Don’t approach book stores like they’re doing you a favor. Don’t beg them to let you have a book signing. Speak and act like a professional author. That’s what you’ll be, after all. Make sure they know that you have something to bring to the table, too: promotion. Tell them that you’ll be promoting the event both on the radio and in print. That means that not just your name is going to be promoted; their store’s will, too. The fact that you’re bringing promotion to their store could make the difference between them setting up an event for your or turning you away.

A small detail you need to keep in mind when preparing to call around to book stores is that the person that answers the phone isn’t the person that arranges for book signings. Don’t lay the whole deal on them. Ask to speak to the manager, then approach them about setting up a book signing event in their store.

Like with everything else, contacting book stores should be prepared for. Before you Google phone numbers and start making calls, know in advance the issues you want to address, and anticipate what they might want to know.
1. You want to set up a book signing in about four months.
2. You’re prepared to make sure they’re not stuck with books to return if they order them.
3. If they want you to bring books with you, you’re prepared to do that.
4. You’re going to be promoting the signing on the radio and in print. (Have the radio station that does the morning show’s call numbers and the names of newspapers ready to tell them, if they ask, and tell them that’s who you plan to promote on, in or with.)
5. If you have promotional materials like posters, be sure they know that you’re willing to drop those off in advance of the event.
6. Be ready to think on your feet. They might bring up some other detail we haven’t thought of yet. There’s no telling.
7. Hope for a book signing, but be prepared for rejection. They could tell you right out of the gate that they’re not interested. Sorry. Or they might let you talk for half an hour and THEN tell you no. Don’t get pissed off and yell at them. They’re the same people you’re going to want to talk to next time you’ve got a book that comes out. Make sure the impression you want to leave is one of pleasant professionalism, not animosity.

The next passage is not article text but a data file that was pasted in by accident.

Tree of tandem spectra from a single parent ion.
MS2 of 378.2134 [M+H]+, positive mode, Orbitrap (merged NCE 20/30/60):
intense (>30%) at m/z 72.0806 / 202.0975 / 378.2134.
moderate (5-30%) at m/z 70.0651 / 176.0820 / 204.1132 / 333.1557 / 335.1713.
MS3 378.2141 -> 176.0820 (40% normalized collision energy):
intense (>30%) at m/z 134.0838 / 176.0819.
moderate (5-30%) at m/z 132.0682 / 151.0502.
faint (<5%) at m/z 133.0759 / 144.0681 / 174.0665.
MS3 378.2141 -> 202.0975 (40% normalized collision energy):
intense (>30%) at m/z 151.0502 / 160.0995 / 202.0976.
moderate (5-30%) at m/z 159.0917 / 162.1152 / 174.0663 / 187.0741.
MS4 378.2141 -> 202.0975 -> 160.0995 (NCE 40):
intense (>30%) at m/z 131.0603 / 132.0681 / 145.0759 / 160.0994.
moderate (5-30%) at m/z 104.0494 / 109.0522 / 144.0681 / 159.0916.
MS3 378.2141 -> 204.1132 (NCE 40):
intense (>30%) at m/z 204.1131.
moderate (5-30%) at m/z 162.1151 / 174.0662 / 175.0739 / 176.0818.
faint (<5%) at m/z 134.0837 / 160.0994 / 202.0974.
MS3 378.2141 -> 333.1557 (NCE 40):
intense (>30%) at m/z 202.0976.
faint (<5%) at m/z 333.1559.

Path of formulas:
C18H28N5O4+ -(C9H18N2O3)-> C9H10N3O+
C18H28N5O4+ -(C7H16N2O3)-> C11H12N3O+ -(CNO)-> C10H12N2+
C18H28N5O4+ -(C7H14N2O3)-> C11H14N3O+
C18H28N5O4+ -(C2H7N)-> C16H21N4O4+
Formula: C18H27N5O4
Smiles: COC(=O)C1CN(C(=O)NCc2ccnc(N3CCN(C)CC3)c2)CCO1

Chances are good that you’ll have at least one signing to prepare for. Celebrate. And then prepare.

Now that you’ve got your event(s) planned out, this is when you arrange for that promotion. Get the number for the morning show’s radio station and call the programming manager. Tell them you’re an author with a book signing to promote and you’d love to have a chat with their morning DJ about it on that date. They’ll tell you what their policies are, if they can give you time, whether you have to go into the studio or if you can do it over the phone. It’s a pretty straightforward process, and they’ll let you know what it is.

Same thing with the newspapers. Get in touch with the entertainment sections of the big newspaper that covers the major metropolitan area of the biggest city near you as well as your small hometown paper and tell them the same thing. You’ve published a book and you’re available to do an interview about the book and upcoming dates you have to promote it. Ads are expensive, but interviews are free. Something to keep in mind.

You should probably have a print-ready picture of yourself handy to provide them with that can accompany the article. Preferably a photo of you looking like an author. Maybe holding a copy of your current book.
They might be willing to feature you, or they might not. Again, don’t be upset with them if they don’t. It’s not personal. They don’t even know you. The important thing to remember is that these are the same papers you’ll be talking to next time you publish a book. You don’t want them to remember you being a jerk.

With the signings set up and promotion planned for, you can concentrate on the event itself.
At a book signing, you won’t just be sitting at a table autographing books. Most book signings include a reading and some discussion.
For the reading, pick a page or a passage that shows off your flair for writing and encapsulates the whole meaning of the book, but doesn’t contain spoilers or any graphic material.
When your reading is done, allow for a question and answer period. Be prepared to answer questions about anything from where you grew up and what inspired you to write your books to what THEY can do to write a book. As a published writer at a book signing, you’re probably going to get that last one a lot. Just look at all the questions you had while you were getting to the point where you are now.